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Sitting in a restaurant today, working on my laptop, I overhead a couple bickering at the adjoining table. It was pretty obvious they were both in bad moods and spent the whole 30 minutes they were there snapping at each other. She was trying to talk him into something he didn’t like. She started out by calling him stupid and the conversation went downhill from there. He was just as busy sniping at her. I wanted, so bad, to walk over and say, “Stop. Don’t waste this precious time you have together by snapping at each other. Appreciate each other. Love each other. Discuss things in a peaceful manner.” I didn’t, of course, and they soon went on their way.
I thought about them later in the day. I realized that they were not atypical. Almost all couples bicker. Granted they were a bit extreme but it is almost impossible for two people to live together without some fusses brewing up, no matter how much they love each other. And for members of the Sandwich Generation, the pressure can be even more intense. In addition to the normal, everyday hassles most couples endure, there may be pressures from extra errands for elderly relatives, more than the usual round of colds from those darling grandkids, etc. Extra pressure can lead to shorter tempers and more bickering than normal.
There is no perfect solution to this problem but being aware of this situation can be a big help. Sitting down, talking it out, and planning how to deal with each other on bad days, before the bad days occur can be an excellent precaution. Praying a lot is always wise. Set rules that you both follow, such as never use or think the word, “divorce.” Never call each other names. Tell everyone about the wonderful things your spouse does, tell only God about the things your spouse does that frustrate you. These are all excellent ways to “seek peace and pursue it” with your spouse.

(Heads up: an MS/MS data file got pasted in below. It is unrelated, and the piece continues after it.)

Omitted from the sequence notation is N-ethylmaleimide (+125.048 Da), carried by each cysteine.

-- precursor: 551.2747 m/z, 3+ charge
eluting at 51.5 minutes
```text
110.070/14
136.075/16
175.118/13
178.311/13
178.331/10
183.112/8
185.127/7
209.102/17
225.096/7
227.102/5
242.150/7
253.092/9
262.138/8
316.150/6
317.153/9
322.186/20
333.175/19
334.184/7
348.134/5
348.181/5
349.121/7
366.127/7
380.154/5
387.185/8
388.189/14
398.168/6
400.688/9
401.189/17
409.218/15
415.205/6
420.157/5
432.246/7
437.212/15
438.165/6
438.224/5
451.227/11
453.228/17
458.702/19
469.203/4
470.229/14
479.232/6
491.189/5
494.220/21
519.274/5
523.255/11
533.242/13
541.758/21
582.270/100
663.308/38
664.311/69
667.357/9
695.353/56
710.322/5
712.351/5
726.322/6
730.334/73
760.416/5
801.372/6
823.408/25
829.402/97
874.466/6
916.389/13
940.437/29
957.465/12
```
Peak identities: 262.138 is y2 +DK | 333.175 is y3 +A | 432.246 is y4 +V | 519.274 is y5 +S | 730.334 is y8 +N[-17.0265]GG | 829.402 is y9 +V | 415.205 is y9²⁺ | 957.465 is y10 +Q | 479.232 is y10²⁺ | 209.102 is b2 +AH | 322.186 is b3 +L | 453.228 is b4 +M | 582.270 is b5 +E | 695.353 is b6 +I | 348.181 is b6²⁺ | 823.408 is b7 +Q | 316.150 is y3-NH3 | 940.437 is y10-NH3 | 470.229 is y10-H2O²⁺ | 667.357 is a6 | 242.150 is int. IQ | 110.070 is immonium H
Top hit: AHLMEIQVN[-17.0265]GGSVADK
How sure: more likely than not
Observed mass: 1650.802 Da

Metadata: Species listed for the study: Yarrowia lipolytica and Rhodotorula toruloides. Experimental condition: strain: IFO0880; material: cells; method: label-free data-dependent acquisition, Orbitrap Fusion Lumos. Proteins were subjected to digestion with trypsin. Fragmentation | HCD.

Proactively working on your marriage, even in the midst of a storm of busyness, is crucial to every married couple. I would encourage you to date your spouse on a regular basis, no matter how much you might have to pay for a babysitter or elder care companion while you are gone. If money is too tight, look into trading. Trading babysitting/elder care companioning with another couple going through the same situation is one way to do that, but there are other options as well. When my kids were older but not quite old enough to leave alone, I went back to work and was too tired to trade babysitting but too broke to afford to pay. I found a wonderful sitter who traded her sitting for my typing her school manuscripts. It was great! Many churches offer opportunities for parents/grandparents to have a date night while they watch the kids/grandkids. This is often for little or no payment. They might also offer respite caregiving for elderly relatives to give those who need it a regular break.
Getting away alone for a weekend every couple of years is also refreshing to a relationship. Whether you just go off on your own to a favorite hotel, or use the time to work on your marriage through a retreat such as the marriage conferences put on by Family Life, it can be a wonderful opportunity to reconnect and re-energize your marriage.
Caregiving, whether for old or young or both, takes a lot out of a relationship. Spending time working at refreshing and replenishing the relationship will pay off handsome rewards for you, your spouse, your relationship, and ultimately for those you love and care for.